The National Weather Service (NWS) is a U.S. federal agency responsible for collecting and disseminating weather data and information. In collaboration with other agencies and organizations, the NWS provides regular forecast reports that are used to assess the potential impact of upcoming weather events on our nation. Among other things, the NWS provides forecasts for local weather conditions in all regions of the country, providing crucial warnings to the public and media about expected climate changes. Forecasts from the NWS are considered precise, as they are based on very thorough and accurate mathematical models and methodologies. While these models do not include human input, they are considered as one of the most accurate methods of predicting climate.
The GSA, which is part of the National Science Foundation, is responsible for funding the GSA satellite data collections. GSA is the administrator for the Earth monitoring programs, which allows it to collect and distribute GSA data to the public. GSA operates two main programs. The first one is the Earth observing network (EON), which aims to improve global monitoring of the atmosphere and land surface. The second program is the Global Atmosphere Research Program (AGP), which has an operational agreement with the U.S. Department of Energy and the National Science Foundation.
The Earth observation program is responsible for mapping land surfaces, detecting atmospheric gases, monitoring precipitation, searching for ice melt, detecting space weather, surveying for land formations such as volcanoes, and identifying cloudiness. The second program is the Global Atmosphere Research Program (AGP), which is responsible for high-altitude balloon imaging, data collection, and research data analysis. The AGP also monitors the ionosphere, ionospheric weather, and polar stratospheric wind. The third program is the Magnetometer Program, which is responsible for the continuous measurement of magnetic fields during weather observations. The GSA also operates two ground-based magnetometers, namely the Aura imaging magnetometer and the Very Longitude (VL) magnetometer.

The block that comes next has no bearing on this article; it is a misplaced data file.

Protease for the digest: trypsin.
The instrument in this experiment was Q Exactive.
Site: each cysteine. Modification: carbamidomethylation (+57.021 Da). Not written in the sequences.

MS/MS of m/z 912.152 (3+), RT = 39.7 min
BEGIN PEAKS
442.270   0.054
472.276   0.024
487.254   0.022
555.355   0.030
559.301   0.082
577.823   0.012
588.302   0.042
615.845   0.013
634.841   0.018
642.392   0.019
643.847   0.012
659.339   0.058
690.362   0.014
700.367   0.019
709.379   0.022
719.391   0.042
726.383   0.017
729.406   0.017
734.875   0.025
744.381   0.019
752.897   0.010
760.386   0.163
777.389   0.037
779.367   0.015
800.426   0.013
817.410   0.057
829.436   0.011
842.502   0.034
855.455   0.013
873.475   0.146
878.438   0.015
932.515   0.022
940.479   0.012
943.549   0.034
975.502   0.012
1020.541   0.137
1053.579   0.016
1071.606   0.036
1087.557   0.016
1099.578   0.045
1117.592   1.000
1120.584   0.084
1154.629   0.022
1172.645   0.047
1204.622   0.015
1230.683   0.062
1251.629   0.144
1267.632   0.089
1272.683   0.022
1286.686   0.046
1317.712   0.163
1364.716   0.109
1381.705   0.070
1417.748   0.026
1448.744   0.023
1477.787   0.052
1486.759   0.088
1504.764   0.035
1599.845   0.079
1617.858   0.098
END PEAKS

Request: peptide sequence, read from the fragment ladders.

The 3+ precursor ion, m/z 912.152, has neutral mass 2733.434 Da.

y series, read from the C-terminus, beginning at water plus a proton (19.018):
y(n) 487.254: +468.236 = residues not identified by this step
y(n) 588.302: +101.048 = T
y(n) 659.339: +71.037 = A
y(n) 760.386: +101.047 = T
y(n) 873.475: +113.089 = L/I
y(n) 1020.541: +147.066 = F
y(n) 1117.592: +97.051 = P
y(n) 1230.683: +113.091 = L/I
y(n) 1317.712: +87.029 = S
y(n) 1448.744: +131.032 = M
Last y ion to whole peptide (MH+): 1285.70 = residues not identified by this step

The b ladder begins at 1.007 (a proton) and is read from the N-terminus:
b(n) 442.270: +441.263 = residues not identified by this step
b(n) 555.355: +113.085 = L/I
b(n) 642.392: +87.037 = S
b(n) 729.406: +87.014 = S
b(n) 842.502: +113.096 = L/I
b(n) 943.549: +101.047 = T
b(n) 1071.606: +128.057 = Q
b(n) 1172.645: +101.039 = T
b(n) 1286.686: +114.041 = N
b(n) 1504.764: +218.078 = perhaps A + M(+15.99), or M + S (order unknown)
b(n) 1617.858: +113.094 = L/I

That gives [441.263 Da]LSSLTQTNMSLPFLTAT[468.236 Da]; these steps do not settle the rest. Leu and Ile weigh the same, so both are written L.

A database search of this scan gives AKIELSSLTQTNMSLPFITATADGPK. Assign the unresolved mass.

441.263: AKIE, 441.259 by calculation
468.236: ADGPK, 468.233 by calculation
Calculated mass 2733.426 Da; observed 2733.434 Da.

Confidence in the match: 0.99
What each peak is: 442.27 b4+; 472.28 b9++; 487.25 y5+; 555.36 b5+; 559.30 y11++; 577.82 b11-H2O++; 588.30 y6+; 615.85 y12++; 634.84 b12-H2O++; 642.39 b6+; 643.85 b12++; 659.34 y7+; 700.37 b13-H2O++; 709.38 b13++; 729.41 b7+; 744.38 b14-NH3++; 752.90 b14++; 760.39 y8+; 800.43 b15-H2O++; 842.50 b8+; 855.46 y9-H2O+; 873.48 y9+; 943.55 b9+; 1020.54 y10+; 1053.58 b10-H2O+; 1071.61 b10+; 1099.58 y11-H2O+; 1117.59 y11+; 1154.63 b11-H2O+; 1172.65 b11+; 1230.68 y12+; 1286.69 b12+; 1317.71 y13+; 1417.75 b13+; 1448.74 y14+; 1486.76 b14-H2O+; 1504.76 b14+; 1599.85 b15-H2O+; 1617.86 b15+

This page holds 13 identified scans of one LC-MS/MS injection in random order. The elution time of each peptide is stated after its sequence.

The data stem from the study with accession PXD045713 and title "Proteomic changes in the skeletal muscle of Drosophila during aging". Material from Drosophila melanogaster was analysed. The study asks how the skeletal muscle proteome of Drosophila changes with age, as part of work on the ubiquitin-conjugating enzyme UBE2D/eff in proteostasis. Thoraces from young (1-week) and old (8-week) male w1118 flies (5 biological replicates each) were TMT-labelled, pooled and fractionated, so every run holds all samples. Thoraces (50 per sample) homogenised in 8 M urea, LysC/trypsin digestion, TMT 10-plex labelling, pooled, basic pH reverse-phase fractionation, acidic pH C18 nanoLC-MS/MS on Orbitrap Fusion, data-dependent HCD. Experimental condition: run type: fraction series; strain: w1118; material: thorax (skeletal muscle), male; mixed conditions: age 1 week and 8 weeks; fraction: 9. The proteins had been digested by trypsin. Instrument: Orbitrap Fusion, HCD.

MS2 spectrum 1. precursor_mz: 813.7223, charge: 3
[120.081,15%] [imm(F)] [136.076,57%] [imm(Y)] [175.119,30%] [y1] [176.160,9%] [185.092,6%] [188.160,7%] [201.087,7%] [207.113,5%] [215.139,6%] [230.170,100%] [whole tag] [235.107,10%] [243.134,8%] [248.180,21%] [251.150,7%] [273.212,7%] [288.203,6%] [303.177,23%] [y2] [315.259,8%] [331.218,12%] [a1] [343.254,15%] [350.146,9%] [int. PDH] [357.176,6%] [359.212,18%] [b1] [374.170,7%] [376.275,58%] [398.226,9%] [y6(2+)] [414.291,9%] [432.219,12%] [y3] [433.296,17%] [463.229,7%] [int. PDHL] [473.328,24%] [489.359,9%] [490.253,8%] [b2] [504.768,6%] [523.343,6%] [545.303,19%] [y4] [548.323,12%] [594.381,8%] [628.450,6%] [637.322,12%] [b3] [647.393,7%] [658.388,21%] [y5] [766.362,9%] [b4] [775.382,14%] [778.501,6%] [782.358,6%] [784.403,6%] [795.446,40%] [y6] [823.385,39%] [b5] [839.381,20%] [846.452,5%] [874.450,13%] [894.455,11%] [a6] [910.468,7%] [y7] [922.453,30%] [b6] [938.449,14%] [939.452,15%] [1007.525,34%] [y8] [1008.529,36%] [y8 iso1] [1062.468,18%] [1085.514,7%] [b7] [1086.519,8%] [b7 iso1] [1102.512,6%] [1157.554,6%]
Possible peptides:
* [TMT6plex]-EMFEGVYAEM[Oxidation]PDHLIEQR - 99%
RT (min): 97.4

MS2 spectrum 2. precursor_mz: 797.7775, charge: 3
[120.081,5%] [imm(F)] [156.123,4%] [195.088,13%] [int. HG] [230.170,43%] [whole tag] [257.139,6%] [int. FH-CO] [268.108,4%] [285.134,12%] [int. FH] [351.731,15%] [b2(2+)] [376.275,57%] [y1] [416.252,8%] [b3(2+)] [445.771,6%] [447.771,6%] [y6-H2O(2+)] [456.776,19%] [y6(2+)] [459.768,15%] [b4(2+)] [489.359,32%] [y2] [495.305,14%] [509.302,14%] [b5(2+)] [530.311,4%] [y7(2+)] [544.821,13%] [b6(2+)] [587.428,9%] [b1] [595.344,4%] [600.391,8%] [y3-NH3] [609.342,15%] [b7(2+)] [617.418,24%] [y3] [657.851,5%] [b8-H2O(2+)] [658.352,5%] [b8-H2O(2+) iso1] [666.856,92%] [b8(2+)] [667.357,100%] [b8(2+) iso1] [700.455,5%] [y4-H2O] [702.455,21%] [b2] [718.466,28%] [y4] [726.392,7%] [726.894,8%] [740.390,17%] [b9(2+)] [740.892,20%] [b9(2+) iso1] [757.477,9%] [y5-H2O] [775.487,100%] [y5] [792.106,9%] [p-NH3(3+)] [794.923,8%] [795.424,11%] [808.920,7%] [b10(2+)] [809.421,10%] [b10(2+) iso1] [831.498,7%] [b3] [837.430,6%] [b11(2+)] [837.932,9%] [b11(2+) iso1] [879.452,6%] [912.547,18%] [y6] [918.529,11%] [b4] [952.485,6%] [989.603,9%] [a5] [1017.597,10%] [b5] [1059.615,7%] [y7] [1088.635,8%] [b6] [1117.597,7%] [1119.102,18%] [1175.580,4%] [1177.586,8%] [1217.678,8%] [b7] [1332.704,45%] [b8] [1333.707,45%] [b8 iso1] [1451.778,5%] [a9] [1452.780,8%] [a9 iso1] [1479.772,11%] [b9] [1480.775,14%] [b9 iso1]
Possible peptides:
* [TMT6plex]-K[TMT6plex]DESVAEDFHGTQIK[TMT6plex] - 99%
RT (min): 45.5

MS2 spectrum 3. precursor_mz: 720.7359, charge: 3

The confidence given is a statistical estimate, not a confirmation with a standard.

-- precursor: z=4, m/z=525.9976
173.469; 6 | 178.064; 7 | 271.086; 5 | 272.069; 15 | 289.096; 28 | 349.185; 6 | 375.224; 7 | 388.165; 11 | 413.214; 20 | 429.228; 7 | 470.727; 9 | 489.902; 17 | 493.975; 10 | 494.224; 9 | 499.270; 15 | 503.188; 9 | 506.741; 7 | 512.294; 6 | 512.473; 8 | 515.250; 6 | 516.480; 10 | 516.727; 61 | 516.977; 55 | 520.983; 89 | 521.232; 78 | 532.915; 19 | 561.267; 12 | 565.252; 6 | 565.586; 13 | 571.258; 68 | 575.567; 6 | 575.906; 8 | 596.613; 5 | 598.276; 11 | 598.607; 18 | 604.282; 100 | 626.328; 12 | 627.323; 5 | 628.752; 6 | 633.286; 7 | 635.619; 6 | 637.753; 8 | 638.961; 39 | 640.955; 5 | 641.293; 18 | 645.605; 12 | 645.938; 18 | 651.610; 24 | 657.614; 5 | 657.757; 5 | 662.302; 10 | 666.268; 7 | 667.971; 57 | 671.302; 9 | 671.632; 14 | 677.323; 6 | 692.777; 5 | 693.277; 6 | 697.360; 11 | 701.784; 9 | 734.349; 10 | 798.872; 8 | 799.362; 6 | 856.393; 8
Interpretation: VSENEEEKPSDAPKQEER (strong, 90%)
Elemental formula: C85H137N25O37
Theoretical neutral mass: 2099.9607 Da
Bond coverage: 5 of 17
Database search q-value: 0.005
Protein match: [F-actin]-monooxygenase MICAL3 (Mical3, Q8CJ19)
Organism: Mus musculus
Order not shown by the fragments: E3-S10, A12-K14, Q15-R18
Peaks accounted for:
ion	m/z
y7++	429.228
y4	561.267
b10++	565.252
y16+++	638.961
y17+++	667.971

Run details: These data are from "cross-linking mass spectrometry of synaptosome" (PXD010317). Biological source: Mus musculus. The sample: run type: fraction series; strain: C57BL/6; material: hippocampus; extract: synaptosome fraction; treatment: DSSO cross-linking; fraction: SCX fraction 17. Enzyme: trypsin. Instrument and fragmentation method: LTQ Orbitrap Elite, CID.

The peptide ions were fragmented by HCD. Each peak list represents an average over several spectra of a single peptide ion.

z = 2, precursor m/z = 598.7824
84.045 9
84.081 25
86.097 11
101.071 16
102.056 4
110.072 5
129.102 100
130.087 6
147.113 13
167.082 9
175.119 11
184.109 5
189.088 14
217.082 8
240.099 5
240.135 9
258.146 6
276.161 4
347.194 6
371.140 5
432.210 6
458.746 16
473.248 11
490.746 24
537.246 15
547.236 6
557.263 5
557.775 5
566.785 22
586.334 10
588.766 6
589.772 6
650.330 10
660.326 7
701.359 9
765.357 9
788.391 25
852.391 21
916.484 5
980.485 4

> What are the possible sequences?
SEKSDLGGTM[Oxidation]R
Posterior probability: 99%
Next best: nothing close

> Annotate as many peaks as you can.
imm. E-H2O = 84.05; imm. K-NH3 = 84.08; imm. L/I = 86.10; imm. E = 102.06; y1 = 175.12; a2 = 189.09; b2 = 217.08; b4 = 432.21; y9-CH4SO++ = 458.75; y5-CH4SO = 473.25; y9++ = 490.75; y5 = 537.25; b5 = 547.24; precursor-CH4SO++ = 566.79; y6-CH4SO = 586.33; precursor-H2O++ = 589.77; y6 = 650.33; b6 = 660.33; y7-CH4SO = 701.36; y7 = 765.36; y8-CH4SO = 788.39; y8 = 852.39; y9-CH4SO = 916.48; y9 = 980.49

The GSA satellite instrument is designed to monitor the atmosphere, while the magnetometer instrument is meant to detect magnetic fields. The GSA imager can be operated in passive mode to record data during the day or in active mode to continuously monitor the atmosphere. There are four types of passive modes. They are known as the Doppler Imager, Radarsat and RALIS; General orbit mode; microwave Doppler imager; near-surface Doppler radio-detecting imager; and the Near-orbit, High-resolution Radar (HRD) Scanning Infrared Imaging Spectrometer (SIRIS). For the active modes, there are the Automatic Switch-On System (ASOS), High-gain Transceiver Accessory (HSAT), High-resolution Scanning Camera (HRC) and the infrared spectrometer/imager. The last type, the ultraviolet spectrometer/imager, is used to determine the composition of the uppermost layers of the atmosphere.
When operational, these operational environmental satellites are designed to operate for at least two years. But they also have longer-term life spans. And after decommissioning, the remaining operational environment satellites can still continue to function for up to three more years. After decommissioning, operational environmental satellites are typically removed from service and relocated to a higher-safe altitude, usually above the ocean, so they will not be affected by other surface debris. They are also destroyed at sea or elsewhere.
All the equipment and the instruments aboard the Global Positioning System (GPS) instrument were designed to last for five years or more. However, one notable malfunction in one or two of the system’s components led to a loss of data from the GPS. That malfunction has been resolved and the remaining operational goes-r satellites are expected to operate flawlessly for several more years. A final flight test was completed recently and the final set of go-r disposal procedures has been approved and scheduled to take place at some point in the future.